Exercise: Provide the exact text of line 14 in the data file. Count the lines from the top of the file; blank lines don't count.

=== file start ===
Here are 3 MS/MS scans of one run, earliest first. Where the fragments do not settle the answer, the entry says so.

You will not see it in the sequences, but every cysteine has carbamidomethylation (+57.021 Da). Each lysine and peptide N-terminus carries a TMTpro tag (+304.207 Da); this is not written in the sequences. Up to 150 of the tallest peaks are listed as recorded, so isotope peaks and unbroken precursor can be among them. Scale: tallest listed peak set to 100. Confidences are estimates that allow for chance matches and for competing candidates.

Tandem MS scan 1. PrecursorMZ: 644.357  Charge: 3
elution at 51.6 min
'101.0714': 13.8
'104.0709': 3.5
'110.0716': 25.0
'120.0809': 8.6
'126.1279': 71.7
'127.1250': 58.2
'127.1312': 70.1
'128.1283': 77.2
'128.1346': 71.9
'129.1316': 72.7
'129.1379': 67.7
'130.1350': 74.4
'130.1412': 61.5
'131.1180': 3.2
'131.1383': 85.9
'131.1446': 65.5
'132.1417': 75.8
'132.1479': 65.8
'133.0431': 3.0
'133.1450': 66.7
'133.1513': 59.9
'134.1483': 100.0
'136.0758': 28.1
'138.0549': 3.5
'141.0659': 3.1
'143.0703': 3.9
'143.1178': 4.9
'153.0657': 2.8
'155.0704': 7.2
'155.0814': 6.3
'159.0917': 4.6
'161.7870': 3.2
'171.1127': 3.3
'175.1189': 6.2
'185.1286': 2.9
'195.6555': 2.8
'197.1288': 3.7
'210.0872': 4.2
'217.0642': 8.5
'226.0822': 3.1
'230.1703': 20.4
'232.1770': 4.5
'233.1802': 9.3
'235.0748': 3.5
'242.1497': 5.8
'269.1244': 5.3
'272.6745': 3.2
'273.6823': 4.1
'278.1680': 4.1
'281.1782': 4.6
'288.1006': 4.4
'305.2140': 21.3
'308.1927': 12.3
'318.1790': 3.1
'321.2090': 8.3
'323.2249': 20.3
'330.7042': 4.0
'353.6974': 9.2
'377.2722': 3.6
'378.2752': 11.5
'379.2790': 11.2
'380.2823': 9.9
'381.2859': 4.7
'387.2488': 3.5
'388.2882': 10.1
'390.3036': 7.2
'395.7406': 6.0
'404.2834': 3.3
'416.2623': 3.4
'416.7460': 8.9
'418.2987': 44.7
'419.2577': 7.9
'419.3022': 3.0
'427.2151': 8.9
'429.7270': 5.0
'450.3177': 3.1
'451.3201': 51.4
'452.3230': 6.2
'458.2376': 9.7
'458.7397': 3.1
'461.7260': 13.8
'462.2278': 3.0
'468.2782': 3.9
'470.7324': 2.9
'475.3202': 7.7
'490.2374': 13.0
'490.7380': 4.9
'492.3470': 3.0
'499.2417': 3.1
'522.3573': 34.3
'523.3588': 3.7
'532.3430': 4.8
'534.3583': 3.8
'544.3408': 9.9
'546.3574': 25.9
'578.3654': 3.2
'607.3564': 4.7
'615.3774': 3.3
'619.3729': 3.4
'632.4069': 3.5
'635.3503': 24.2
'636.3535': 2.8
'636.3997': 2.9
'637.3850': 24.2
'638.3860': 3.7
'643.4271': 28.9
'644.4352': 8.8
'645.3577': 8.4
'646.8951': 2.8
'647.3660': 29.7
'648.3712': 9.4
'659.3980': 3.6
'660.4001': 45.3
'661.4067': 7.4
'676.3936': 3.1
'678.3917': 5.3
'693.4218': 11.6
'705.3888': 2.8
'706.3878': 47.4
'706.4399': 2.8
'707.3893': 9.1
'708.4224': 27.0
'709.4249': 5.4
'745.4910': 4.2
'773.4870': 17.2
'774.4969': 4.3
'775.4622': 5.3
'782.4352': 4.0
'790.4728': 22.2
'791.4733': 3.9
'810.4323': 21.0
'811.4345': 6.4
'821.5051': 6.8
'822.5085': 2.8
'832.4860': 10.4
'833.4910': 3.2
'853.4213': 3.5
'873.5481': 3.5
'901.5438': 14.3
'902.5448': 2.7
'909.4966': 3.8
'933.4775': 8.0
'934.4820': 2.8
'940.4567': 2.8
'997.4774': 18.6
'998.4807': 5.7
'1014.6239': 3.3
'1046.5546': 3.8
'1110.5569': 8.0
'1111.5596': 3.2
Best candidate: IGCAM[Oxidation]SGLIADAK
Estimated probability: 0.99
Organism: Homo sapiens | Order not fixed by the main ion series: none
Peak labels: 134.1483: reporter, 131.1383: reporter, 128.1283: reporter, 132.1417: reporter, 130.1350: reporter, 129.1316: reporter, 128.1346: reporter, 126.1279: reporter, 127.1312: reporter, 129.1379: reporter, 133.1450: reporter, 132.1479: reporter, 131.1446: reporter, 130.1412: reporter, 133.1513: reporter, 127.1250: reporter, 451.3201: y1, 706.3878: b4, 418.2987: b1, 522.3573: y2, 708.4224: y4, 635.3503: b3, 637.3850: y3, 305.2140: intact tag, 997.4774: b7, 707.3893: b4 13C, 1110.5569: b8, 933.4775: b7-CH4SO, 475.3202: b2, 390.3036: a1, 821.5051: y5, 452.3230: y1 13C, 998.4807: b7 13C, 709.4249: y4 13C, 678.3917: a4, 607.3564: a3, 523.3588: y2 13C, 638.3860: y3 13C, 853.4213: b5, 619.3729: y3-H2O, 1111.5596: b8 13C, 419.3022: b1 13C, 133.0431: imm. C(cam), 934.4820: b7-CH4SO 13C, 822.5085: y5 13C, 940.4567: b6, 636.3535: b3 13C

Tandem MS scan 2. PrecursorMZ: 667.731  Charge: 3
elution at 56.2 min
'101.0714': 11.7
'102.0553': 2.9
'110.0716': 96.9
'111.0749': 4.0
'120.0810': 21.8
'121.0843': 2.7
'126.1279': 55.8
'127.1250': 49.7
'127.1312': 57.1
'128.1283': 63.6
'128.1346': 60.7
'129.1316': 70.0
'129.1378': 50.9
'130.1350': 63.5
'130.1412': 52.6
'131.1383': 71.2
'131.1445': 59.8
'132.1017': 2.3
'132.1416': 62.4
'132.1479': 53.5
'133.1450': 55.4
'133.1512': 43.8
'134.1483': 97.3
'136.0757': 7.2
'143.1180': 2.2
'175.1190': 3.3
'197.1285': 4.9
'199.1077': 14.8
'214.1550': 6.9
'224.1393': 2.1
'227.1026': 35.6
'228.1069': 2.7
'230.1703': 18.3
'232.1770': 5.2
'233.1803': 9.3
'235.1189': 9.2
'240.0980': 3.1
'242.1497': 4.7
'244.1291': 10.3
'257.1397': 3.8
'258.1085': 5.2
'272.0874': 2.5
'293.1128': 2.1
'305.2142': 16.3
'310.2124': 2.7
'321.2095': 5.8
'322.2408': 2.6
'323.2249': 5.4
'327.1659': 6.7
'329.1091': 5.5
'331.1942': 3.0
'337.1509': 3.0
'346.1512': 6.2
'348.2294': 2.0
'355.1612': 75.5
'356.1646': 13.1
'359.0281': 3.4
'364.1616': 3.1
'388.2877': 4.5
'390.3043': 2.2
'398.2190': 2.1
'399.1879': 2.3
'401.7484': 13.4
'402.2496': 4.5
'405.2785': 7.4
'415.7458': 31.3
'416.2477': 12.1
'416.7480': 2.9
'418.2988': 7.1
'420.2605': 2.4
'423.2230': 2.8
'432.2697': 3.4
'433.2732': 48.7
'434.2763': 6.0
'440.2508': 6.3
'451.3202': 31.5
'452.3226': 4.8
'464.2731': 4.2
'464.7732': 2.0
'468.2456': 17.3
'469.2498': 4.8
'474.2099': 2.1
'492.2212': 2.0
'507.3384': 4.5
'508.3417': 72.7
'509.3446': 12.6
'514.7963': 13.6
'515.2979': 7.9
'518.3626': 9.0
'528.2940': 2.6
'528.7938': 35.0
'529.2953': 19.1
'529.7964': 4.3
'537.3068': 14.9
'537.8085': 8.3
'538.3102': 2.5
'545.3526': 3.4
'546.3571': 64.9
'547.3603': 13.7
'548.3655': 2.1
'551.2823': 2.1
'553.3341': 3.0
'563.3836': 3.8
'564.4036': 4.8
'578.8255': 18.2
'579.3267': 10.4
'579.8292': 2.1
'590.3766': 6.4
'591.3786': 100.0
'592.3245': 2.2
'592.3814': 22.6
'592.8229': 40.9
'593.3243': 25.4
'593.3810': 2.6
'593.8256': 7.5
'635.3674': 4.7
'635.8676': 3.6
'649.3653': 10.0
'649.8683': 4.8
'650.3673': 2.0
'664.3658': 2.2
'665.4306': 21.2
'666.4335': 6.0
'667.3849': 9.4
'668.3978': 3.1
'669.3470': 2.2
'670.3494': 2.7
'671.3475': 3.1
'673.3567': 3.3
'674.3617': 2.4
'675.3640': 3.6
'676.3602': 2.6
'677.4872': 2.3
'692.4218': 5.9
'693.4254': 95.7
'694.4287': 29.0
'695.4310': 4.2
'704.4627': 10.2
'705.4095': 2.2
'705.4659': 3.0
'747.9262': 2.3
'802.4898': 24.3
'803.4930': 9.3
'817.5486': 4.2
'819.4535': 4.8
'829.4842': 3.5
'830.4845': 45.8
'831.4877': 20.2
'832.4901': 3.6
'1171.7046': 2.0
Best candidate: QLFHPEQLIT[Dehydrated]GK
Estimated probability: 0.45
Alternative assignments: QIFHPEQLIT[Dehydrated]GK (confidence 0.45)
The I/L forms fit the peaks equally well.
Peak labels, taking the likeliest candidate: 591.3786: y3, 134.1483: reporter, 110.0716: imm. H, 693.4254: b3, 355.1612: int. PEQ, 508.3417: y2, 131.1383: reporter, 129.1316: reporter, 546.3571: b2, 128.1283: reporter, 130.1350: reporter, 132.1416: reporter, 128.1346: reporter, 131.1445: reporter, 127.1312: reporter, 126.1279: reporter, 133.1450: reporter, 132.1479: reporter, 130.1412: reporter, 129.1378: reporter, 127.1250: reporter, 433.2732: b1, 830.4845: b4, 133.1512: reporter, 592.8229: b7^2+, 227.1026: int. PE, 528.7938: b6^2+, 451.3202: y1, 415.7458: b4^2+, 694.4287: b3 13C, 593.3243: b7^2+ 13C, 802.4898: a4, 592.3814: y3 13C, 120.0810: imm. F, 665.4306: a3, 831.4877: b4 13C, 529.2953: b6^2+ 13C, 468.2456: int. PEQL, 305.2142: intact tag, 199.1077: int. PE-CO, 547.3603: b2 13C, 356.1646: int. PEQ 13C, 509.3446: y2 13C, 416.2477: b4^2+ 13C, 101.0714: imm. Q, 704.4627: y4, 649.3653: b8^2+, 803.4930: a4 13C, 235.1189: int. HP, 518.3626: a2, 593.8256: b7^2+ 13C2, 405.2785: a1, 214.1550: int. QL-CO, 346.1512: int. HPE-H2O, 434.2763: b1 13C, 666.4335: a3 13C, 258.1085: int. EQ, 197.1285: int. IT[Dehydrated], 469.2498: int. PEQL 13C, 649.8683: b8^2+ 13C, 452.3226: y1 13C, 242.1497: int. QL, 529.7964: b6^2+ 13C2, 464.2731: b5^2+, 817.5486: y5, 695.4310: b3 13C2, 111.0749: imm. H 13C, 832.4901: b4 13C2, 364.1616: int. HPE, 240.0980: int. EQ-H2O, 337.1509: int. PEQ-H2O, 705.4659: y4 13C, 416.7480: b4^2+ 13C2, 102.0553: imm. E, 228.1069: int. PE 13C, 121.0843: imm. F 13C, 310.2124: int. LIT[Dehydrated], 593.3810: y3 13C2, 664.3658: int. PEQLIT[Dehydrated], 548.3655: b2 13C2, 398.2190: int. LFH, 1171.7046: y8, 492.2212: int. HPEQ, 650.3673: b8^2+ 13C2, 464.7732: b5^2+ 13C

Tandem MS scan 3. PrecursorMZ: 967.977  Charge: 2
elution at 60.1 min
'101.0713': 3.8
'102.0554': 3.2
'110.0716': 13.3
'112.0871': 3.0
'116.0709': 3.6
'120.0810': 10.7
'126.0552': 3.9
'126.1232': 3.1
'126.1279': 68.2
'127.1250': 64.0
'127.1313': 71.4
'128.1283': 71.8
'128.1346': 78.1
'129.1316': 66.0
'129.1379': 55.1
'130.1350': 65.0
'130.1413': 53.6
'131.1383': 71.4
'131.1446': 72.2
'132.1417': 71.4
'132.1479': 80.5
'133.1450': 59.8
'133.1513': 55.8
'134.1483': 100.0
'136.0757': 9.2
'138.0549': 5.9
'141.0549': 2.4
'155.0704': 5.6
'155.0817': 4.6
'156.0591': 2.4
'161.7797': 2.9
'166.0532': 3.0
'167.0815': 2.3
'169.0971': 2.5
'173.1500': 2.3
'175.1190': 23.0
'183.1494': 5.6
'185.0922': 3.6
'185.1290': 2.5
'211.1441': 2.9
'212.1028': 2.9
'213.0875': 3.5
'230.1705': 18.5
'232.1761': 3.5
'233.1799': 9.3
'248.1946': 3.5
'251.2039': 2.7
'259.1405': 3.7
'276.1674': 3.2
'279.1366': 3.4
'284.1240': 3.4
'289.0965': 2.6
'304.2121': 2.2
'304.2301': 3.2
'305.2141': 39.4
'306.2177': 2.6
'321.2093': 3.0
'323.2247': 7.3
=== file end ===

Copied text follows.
'129.1316': 72.7